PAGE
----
chimney swallow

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chimney swallow:

see swiftswift,
common name for small, swallowlike birds related to the hummingbird and found all over the world, chiefly in the tropics. They range in size from 6 to 12 in. (15–30 cm) in length. Swifts have long wings and small feet and can perch only on vertical surfaces.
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Both Chimney Swifts and Common Nighthawks face a consistent, long-term decline in population numbers due to habitat loss.
A small bird between 4 1/2 to 5 1/2 inches long, the Chimney Swift is sooty brown with long slender wings and a lighter breast.
Newmarket, ON) when applied to two species that exhibit contrasting life histories: Chimney Swifts (Chaetura pelagica) and Bobolinks (Dolichonyx oryzivorus).
Species Common Name Archilochus colubris Ruby-throated Hummingbird Chaetura pelagica Chimney Swift Coccyzus americanus Yellow-billed Cuckoo Colaptes auratus Northern Flicker Dryocopus pileatus Pileated Woodpecker Melanerpes carolinus Red-bellied Woodpecker Meleagris gallopavo Wild Turkey Picoides pubescens Downy Woodpecker Picoides villosus Hairy Woodpecker Species Bluebell Bohm Sweet William Archilochus colubris 0.
Nevertheless, Laurel at first resists combining the dream-memory with her everyday reading of the world; she believes the chimney swift is seeking isolation in the house that holds her memories.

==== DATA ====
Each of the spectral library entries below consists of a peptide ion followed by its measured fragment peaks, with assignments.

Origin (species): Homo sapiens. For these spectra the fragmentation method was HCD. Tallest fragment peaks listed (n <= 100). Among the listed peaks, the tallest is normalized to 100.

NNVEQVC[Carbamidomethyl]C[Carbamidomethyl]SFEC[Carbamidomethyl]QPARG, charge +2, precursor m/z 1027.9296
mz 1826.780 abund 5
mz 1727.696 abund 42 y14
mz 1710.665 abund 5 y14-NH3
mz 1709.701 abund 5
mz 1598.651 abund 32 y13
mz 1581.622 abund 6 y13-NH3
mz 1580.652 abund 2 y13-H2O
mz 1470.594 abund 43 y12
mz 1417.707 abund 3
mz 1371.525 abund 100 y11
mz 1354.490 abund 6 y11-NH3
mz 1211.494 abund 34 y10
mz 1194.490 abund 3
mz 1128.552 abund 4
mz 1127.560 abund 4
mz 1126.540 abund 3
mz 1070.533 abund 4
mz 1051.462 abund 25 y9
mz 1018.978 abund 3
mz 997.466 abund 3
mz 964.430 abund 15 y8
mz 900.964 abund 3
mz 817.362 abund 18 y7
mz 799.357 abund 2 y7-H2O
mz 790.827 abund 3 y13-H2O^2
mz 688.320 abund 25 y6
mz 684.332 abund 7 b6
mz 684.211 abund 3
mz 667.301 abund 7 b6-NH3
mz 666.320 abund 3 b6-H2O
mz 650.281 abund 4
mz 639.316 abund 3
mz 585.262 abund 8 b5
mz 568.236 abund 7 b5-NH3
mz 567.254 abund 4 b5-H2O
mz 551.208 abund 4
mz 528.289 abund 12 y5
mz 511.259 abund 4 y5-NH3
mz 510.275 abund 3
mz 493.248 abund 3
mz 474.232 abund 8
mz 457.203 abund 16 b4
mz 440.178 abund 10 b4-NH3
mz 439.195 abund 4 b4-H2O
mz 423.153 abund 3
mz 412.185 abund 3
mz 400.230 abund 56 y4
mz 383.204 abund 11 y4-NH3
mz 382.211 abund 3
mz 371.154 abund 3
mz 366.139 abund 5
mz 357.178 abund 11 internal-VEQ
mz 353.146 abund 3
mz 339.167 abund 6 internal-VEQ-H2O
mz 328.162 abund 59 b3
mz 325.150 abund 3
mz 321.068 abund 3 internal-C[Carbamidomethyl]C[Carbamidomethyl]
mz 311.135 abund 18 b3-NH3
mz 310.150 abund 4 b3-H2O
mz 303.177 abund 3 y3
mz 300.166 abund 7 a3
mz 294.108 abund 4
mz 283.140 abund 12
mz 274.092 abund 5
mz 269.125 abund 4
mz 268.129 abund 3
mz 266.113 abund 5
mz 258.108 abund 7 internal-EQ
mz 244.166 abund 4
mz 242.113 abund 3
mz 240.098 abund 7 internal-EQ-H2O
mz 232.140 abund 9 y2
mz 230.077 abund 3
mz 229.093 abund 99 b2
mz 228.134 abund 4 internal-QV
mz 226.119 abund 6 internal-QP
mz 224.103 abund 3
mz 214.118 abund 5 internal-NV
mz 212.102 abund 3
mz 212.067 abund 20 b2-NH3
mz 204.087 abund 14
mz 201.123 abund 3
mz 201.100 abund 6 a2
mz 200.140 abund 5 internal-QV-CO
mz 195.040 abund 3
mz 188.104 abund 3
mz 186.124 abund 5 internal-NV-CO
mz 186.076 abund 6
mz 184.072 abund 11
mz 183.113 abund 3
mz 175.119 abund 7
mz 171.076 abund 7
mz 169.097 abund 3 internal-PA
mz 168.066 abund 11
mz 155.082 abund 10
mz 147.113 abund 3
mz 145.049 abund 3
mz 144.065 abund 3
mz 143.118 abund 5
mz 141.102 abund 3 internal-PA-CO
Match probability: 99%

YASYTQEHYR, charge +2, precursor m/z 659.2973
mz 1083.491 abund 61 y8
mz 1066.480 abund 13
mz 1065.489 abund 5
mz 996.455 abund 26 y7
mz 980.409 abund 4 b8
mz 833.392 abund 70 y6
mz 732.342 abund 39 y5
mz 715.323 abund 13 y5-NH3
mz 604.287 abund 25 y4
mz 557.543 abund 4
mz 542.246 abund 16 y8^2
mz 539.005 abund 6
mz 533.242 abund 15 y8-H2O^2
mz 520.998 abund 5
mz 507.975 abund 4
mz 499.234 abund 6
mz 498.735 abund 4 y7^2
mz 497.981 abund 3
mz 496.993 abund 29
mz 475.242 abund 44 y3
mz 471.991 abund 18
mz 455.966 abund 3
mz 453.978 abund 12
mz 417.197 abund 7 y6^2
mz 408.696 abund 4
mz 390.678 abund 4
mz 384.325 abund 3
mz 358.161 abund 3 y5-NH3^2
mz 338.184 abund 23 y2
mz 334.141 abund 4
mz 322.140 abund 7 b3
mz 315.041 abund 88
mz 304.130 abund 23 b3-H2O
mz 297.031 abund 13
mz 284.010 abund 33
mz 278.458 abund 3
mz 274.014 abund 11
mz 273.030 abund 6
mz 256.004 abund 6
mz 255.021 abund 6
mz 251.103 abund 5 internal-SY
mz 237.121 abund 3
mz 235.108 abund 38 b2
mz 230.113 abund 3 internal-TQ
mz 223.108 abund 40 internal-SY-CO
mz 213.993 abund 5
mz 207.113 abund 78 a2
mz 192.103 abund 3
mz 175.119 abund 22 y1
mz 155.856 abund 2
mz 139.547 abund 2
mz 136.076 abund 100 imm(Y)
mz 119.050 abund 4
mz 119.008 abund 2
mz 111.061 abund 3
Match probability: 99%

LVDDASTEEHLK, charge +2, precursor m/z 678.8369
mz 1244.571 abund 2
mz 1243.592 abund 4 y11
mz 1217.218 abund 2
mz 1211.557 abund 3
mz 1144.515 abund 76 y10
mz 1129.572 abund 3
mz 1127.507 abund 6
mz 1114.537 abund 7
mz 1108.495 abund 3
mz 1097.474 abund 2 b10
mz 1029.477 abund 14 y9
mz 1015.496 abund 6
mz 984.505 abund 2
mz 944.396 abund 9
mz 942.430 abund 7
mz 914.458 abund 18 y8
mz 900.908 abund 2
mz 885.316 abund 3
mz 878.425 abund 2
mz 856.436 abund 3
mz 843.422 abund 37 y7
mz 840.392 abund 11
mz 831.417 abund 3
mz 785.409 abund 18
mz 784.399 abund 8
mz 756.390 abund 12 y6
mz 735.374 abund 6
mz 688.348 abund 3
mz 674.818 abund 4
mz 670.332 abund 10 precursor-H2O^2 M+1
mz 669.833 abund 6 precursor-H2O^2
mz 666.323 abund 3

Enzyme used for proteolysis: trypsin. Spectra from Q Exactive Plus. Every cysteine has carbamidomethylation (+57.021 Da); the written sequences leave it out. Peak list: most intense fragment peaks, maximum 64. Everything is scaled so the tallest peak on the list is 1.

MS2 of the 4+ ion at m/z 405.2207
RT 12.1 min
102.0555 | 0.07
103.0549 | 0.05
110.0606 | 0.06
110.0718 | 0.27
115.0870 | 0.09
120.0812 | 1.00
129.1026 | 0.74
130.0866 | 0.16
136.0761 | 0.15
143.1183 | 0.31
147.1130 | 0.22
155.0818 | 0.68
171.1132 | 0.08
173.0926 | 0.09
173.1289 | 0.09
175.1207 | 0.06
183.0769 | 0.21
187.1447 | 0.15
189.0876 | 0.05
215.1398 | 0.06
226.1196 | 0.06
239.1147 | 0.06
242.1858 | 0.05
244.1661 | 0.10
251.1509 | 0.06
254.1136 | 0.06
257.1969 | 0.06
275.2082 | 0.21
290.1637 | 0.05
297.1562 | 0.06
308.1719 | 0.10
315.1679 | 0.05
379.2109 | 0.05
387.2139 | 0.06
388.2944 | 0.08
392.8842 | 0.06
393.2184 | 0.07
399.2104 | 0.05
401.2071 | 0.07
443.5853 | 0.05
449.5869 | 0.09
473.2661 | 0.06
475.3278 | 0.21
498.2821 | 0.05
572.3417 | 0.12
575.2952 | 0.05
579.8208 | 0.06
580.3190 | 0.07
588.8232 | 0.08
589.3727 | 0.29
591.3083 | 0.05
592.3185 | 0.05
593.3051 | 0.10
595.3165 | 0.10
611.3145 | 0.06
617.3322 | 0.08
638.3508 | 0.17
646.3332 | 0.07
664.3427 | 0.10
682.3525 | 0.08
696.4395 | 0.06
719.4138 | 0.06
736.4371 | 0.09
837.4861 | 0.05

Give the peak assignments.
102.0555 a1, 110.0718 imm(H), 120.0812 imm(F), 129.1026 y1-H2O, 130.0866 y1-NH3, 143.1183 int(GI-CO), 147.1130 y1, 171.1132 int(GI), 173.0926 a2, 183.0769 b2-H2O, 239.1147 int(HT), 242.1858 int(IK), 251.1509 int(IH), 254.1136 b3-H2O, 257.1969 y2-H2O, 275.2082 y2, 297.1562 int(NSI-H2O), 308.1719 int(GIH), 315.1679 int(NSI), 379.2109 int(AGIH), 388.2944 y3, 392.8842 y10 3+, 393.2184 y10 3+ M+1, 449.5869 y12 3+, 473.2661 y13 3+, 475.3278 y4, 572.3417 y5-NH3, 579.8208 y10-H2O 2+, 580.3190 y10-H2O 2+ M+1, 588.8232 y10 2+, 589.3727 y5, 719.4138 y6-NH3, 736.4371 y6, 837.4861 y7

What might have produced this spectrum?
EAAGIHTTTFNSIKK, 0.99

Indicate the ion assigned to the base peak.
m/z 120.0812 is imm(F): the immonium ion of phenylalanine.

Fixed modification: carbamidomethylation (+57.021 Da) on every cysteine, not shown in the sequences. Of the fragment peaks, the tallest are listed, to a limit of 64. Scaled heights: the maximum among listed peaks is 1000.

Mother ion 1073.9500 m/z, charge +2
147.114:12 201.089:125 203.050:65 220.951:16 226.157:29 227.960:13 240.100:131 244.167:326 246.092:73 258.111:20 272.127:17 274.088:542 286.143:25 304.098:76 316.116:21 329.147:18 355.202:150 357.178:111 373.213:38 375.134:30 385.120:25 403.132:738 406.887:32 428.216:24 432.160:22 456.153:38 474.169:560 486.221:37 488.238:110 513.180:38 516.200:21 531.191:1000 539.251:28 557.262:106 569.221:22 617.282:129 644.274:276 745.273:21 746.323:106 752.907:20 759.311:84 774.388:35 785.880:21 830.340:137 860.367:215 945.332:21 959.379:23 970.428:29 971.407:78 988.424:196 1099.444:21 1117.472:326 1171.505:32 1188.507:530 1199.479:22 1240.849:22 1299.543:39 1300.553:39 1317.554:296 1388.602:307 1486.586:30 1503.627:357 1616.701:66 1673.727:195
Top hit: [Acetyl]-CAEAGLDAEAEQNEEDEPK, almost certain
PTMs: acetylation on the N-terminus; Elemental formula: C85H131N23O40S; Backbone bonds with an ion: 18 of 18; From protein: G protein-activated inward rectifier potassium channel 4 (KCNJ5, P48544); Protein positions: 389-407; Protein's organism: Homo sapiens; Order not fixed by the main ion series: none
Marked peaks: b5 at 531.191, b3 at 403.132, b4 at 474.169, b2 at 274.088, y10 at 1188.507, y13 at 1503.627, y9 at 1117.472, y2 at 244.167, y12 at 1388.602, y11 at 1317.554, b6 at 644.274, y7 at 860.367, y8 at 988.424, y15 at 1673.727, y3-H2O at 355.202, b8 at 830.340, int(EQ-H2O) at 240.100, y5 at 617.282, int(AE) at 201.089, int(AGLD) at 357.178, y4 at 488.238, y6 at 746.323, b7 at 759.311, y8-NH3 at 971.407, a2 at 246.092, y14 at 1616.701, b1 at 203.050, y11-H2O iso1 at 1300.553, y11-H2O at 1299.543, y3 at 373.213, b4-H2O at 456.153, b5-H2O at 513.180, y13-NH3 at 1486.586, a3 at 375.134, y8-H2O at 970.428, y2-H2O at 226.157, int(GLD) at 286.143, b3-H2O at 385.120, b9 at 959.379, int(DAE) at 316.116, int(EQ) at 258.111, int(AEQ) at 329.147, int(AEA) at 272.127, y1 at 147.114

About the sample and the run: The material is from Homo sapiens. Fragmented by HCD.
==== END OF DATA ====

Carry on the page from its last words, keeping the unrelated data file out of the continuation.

Hands-on educational programs and the creation of nesting habitat for nighthawks and chimney swifts at Title 1 schools in Indianapolis.
The Chimney Swift trapping method I describe here is superior to past methods for trapping individual birds for several reasons: (1) it can be installed easily by a single researcher in under I min without scaling the chimney; (2) it will work on chimneys of differing sizes and shapes; and (3) it minimizes disturbance to birds by keeping trapping periods relatively short, targeted to an individual, and spatially removed from the nest within a chimney.
Seasonal variation in the mass of adults may be related to prey availability, reproductive period, and molt with mass peaking in fall and spring, as observed for Chimney Swift (Coffey 1958, Johnston 1958) and Common Swift (Apus apus) (Lack and Lack 1951).
The results from the Quebec Chimney Swift Survey Program suggest that hurricane Wilma reduced breeding populations of Chimney Swifts by as much as 50% over a large area.
Smith said other species identified included a green heron, barn swallows, tree swallows, chimney swifts, and several warblers.
Her chapter on how she managed to raise and release seven orphaned Chimney Swifts (Chaetura pelagica) is nothing short of astonishing, as it underscores Zickefoose's determination and innovativeness, to say nothing of her refusal to ever give up on a bird problem.